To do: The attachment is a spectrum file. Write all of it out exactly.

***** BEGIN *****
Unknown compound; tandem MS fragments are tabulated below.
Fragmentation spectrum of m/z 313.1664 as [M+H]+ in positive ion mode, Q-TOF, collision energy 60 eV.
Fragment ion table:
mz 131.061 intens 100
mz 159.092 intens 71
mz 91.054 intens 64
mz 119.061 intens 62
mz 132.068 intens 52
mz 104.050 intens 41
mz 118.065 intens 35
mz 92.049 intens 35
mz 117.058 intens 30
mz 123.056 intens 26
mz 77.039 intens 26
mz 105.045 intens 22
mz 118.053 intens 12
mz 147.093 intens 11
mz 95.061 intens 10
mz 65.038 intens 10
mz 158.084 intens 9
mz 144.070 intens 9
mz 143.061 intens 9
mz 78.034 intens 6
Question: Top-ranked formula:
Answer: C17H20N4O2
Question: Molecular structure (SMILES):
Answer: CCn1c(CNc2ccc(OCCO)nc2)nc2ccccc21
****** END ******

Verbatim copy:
Unknown compound; tandem MS fragments are tabulated below.
Fragmentation spectrum of m/z 313.1664 as [M+H]+ in positive ion mode, Q-TOF, collision energy 60 eV.
Fragment ion table:
mz 131.061 intens 100
mz 159.092 intens 71
mz 91.054 intens 64
mz 119.061 intens 62
mz 132.068 intens 52
mz 104.050 intens 41
mz 118.065 intens 35
mz 92.049 intens 35
mz 117.058 intens 30
mz 123.056 intens 26
mz 77.039 intens 26
mz 105.045 intens 22
mz 118.053 intens 12
mz 147.093 intens 11
mz 95.061 intens 10
mz 65.038 intens 10
mz 158.084 intens 9
mz 144.070 intens 9
mz 143.061 intens 9
mz 78.034 intens 6
Question: Top-ranked formula:
Answer: C17H20N4O2
Question: Molecular structure (SMILES):
Answer: CCn1c(CNc2ccc(OCCO)nc2)nc2ccccc21